It is always exciting to get emails from people keen on getting onto the technology bandwagon and are seeking direction. Some are older business people who want a piece of the tech pie, feeling utterly lost in the buzz but clearly smelling the opportunity, others are students who have worked on an app or web service and want to know how to best push it as a business. A final lot of people exist, mostly venture capital types and prolific business analysts who keep asking “Why do we not see big indigenous, technology based service companies emerge from Africa?”
Running a technology based business in Africa can be a tough call, as technology changes so rapidly that it could render your innovation or service redundant in a flash. There is the proverbial build, buy, integrate or adapt conundrum. Business models for technology companies, more so those offering services are not as straight forward as one would think. There are numerous permutations to think of as consumers are a tough lot to please or convert. The debate for free, paid or freemium shall not be concluded soon, in as much as there are stellar examples of each out there.
While the above issues are pertinent to developing robust technology based businesses, I think the reason for not seeing big “indigenous tech based service ” companies in Africa, is that we are yet to nail the philosophy and ethos of our businesses. What do our technology services companies exist to do? Google for example seeks to organize the world’s information, Facebook seeks to connect the world and local poster child Ushahidi seeks to map out crisis information to aid in decision making.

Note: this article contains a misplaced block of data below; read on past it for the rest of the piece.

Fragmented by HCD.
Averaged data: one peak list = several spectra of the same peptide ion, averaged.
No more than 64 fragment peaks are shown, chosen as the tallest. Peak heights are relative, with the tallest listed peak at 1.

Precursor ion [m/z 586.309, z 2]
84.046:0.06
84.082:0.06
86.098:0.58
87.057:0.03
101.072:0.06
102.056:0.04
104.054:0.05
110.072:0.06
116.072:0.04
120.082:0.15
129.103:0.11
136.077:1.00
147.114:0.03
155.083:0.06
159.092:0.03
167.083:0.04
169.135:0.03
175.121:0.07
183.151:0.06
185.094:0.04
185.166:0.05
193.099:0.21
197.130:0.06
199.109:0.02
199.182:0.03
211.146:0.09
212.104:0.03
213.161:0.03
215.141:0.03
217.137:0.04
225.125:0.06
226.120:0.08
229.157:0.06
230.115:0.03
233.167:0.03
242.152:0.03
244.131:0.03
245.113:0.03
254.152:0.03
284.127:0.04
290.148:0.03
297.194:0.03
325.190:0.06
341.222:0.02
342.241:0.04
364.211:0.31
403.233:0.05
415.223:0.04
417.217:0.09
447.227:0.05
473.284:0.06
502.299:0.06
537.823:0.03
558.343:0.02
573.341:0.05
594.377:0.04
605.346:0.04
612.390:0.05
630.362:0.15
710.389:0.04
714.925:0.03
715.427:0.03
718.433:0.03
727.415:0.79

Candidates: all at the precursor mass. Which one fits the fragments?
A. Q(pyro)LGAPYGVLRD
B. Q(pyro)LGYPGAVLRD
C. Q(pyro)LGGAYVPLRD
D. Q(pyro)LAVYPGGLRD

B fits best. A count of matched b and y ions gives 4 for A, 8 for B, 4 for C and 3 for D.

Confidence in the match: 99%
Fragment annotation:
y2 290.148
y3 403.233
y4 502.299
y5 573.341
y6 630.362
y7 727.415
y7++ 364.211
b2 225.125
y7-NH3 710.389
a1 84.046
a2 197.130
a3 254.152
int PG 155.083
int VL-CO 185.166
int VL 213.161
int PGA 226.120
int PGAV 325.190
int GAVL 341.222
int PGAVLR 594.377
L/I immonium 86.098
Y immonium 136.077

When you look it from a philosophical perspective, you will realize that currently, we may be building services and applications without thinking deeply about the core purpose of our businesses. We need a reason to build beyond “it is a really cool idea” or “look I built it first”. It is a given that not all technology based service companies need to do this. For example a business to business services integrator whose clients are mostly on the enterprise level, usually have a clear brief to read off. If the consumer orders it, you build it.
This thought process needs to be adopted more by companies seeking to deliver services directly to the mass market consumer. Companies that seek to create services that eventually become utilities and gain mass adoption. Even government needs to think through why and how it will roll out the “e” and “m” government services.
Technology is but a tool, let us spend more time figuring out what services we need and developing the strategies that will see robust tech based businesses arise in Africa.